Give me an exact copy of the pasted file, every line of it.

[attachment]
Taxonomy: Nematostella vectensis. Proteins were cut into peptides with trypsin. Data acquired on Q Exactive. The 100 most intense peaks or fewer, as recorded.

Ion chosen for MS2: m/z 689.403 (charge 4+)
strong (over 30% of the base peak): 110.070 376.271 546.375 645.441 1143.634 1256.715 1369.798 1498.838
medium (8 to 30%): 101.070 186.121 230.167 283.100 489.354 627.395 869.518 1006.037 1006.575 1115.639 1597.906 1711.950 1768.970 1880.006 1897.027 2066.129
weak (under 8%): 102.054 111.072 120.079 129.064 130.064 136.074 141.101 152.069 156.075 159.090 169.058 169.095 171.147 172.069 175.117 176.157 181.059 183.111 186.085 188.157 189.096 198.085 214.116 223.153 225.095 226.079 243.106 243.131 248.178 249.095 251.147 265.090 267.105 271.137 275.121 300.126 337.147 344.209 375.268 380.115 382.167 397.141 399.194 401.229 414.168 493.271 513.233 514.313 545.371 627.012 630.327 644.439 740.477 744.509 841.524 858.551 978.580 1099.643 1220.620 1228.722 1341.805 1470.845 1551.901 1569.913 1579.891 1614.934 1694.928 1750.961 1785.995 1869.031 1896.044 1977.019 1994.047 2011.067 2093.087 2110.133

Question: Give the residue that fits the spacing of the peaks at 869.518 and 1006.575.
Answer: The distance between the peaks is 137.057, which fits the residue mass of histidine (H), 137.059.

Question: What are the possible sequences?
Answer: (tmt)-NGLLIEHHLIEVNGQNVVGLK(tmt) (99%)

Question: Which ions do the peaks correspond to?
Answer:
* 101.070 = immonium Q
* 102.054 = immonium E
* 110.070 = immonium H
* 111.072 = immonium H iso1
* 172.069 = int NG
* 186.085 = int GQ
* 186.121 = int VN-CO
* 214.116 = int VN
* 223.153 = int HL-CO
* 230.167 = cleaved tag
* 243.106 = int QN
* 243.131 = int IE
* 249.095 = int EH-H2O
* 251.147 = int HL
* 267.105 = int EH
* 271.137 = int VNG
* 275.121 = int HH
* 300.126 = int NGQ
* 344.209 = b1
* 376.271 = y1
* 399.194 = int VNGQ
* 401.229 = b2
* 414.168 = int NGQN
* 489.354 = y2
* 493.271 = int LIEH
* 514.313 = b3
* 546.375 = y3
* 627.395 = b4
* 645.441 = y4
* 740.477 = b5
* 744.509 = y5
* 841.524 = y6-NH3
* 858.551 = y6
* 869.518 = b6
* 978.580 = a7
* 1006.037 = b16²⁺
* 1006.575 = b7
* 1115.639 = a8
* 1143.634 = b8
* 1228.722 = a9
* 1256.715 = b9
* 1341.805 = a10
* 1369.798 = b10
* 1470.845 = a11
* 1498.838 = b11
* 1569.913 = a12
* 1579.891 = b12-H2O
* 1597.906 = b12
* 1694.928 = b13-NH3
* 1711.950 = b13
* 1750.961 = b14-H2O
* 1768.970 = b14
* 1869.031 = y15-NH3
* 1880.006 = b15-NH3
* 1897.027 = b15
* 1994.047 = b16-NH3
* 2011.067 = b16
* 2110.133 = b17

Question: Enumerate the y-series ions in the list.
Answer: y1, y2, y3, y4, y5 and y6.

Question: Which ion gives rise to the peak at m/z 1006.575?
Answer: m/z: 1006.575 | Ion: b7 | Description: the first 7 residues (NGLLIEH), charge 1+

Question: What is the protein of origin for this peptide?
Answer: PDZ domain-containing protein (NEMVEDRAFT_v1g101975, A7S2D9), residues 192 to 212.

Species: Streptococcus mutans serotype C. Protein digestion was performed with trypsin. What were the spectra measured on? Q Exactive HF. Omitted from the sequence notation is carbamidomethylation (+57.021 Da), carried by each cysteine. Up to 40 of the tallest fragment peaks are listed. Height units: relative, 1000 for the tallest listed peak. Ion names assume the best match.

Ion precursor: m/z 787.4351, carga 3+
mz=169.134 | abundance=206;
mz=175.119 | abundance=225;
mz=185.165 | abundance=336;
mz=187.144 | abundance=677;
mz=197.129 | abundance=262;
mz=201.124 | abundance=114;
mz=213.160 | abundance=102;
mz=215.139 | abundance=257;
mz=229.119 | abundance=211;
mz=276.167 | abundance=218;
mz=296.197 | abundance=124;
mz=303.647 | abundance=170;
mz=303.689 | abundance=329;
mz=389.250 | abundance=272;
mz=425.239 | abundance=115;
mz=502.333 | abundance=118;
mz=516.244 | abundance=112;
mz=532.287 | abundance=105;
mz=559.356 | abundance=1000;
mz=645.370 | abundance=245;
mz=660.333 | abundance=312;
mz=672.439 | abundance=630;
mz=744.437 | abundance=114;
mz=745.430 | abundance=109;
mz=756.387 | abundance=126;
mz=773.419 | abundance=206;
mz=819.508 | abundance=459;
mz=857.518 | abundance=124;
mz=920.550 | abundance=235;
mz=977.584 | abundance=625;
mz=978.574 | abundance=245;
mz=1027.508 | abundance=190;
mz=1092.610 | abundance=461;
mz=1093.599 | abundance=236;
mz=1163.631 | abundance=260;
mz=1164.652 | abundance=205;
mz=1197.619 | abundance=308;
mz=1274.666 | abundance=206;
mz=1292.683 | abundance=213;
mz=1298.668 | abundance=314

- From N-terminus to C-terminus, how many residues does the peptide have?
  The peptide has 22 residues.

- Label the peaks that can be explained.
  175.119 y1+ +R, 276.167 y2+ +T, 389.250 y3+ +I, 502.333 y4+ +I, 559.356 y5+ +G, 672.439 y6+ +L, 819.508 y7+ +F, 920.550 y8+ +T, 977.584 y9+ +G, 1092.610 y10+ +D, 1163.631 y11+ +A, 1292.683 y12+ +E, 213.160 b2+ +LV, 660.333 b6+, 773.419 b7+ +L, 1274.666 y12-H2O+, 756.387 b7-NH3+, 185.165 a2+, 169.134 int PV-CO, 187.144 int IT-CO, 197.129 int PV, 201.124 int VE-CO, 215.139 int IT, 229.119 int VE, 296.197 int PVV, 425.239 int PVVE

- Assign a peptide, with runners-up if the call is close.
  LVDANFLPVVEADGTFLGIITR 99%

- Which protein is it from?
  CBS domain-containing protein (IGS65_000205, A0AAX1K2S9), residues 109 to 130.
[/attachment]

Taxonomy: Nematostella vectensis. Proteins were cut into peptides with trypsin. Data acquired on Q Exactive. The 100 most intense peaks or fewer, as recorded.

Ion chosen for MS2: m/z 689.403 (charge 4+)
strong (over 30% of the base peak): 110.070 376.271 546.375 645.441 1143.634 1256.715 1369.798 1498.838
medium (8 to 30%): 101.070 186.121 230.167 283.100 489.354 627.395 869.518 1006.037 1006.575 1115.639 1597.906 1711.950 1768.970 1880.006 1897.027 2066.129
weak (under 8%): 102.054 111.072 120.079 129.064 130.064 136.074 141.101 152.069 156.075 159.090 169.058 169.095 171.147 172.069 175.117 176.157 181.059 183.111 186.085 188.157 189.096 198.085 214.116 223.153 225.095 226.079 243.106 243.131 248.178 249.095 251.147 265.090 267.105 271.137 275.121 300.126 337.147 344.209 375.268 380.115 382.167 397.141 399.194 401.229 414.168 493.271 513.233 514.313 545.371 627.012 630.327 644.439 740.477 744.509 841.524 858.551 978.580 1099.643 1220.620 1228.722 1341.805 1470.845 1551.901 1569.913 1579.891 1614.934 1694.928 1750.961 1785.995 1869.031 1896.044 1977.019 1994.047 2011.067 2093.087 2110.133

Question: Give the residue that fits the spacing of the peaks at 869.518 and 1006.575.
Answer: The distance between the peaks is 137.057, which fits the residue mass of histidine (H), 137.059.

Question: What are the possible sequences?
Answer: (tmt)-NGLLIEHHLIEVNGQNVVGLK(tmt) (99%)

Question: Which ions do the peaks correspond to?
Answer:
* 101.070 = immonium Q
* 102.054 = immonium E
* 110.070 = immonium H
* 111.072 = immonium H iso1
* 172.069 = int NG
* 186.085 = int GQ
* 186.121 = int VN-CO
* 214.116 = int VN
* 223.153 = int HL-CO
* 230.167 = cleaved tag
* 243.106 = int QN
* 243.131 = int IE
* 249.095 = int EH-H2O
* 251.147 = int HL
* 267.105 = int EH
* 271.137 = int VNG
* 275.121 = int HH
* 300.126 = int NGQ
* 344.209 = b1
* 376.271 = y1
* 399.194 = int VNGQ
* 401.229 = b2
* 414.168 = int NGQN
* 489.354 = y2
* 493.271 = int LIEH
* 514.313 = b3
* 546.375 = y3
* 627.395 = b4
* 645.441 = y4
* 740.477 = b5
* 744.509 = y5
* 841.524 = y6-NH3
* 858.551 = y6
* 869.518 = b6
* 978.580 = a7
* 1006.037 = b16²⁺
* 1006.575 = b7
* 1115.639 = a8
* 1143.634 = b8
* 1228.722 = a9
* 1256.715 = b9
* 1341.805 = a10
* 1369.798 = b10
* 1470.845 = a11
* 1498.838 = b11
* 1569.913 = a12
* 1579.891 = b12-H2O
* 1597.906 = b12
* 1694.928 = b13-NH3
* 1711.950 = b13
* 1750.961 = b14-H2O
* 1768.970 = b14
* 1869.031 = y15-NH3
* 1880.006 = b15-NH3
* 1897.027 = b15
* 1994.047 = b16-NH3
* 2011.067 = b16
* 2110.133 = b17

Question: Enumerate the y-series ions in the list.
Answer: y1, y2, y3, y4, y5 and y6.

Question: Which ion gives rise to the peak at m/z 1006.575?
Answer: m/z: 1006.575 | Ion: b7 | Description: the first 7 residues (NGLLIEH), charge 1+

Question: What is the protein of origin for this peptide?
Answer: PDZ domain-containing protein (NEMVEDRAFT_v1g101975, A7S2D9), residues 192 to 212.

Species: Streptococcus mutans serotype C. Protein digestion was performed with trypsin. What were the spectra measured on? Q Exactive HF. Omitted from the sequence notation is carbamidomethylation (+57.021 Da), carried by each cysteine. Up to 40 of the tallest fragment peaks are listed. Height units: relative, 1000 for the tallest listed peak. Ion names assume the best match.

Ion precursor: m/z 787.4351, carga 3+
mz=169.134 | abundance=206;
mz=175.119 | abundance=225;
mz=185.165 | abundance=336;
mz=187.144 | abundance=677;
mz=197.129 | abundance=262;
mz=201.124 | abundance=114;
mz=213.160 | abundance=102;
mz=215.139 | abundance=257;
mz=229.119 | abundance=211;
mz=276.167 | abundance=218;
mz=296.197 | abundance=124;
mz=303.647 | abundance=170;
mz=303.689 | abundance=329;
mz=389.250 | abundance=272;
mz=425.239 | abundance=115;
mz=502.333 | abundance=118;
mz=516.244 | abundance=112;
mz=532.287 | abundance=105;
mz=559.356 | abundance=1000;
mz=645.370 | abundance=245;
mz=660.333 | abundance=312;
mz=672.439 | abundance=630;
mz=744.437 | abundance=114;
mz=745.430 | abundance=109;
mz=756.387 | abundance=126;
mz=773.419 | abundance=206;
mz=819.508 | abundance=459;
mz=857.518 | abundance=124;
mz=920.550 | abundance=235;
mz=977.584 | abundance=625;
mz=978.574 | abundance=245;
mz=1027.508 | abundance=190;
mz=1092.610 | abundance=461;
mz=1093.599 | abundance=236;
mz=1163.631 | abundance=260;
mz=1164.652 | abundance=205;
mz=1197.619 | abundance=308;
mz=1274.666 | abundance=206;
mz=1292.683 | abundance=213;
mz=1298.668 | abundance=314

- From N-terminus to C-terminus, how many residues does the peptide have?
  The peptide has 22 residues.

- Label the peaks that can be explained.
  175.119 y1+ +R, 276.167 y2+ +T, 389.250 y3+ +I, 502.333 y4+ +I, 559.356 y5+ +G, 672.439 y6+ +L, 819.508 y7+ +F, 920.550 y8+ +T, 977.584 y9+ +G, 1092.610 y10+ +D, 1163.631 y11+ +A, 1292.683 y12+ +E, 213.160 b2+ +LV, 660.333 b6+, 773.419 b7+ +L, 1274.666 y12-H2O+, 756.387 b7-NH3+, 185.165 a2+, 169.134 int PV-CO, 187.144 int IT-CO, 197.129 int PV, 201.124 int VE-CO, 215.139 int IT, 229.119 int VE, 296.197 int PVV, 425.239 int PVVE

- Assign a peptide, with runners-up if the call is close.
  LVDANFLPVVEADGTFLGIITR 99%

- Which protein is it from?
  CBS domain-containing protein (IGS65_000205, A0AAX1K2S9), residues 109 to 130.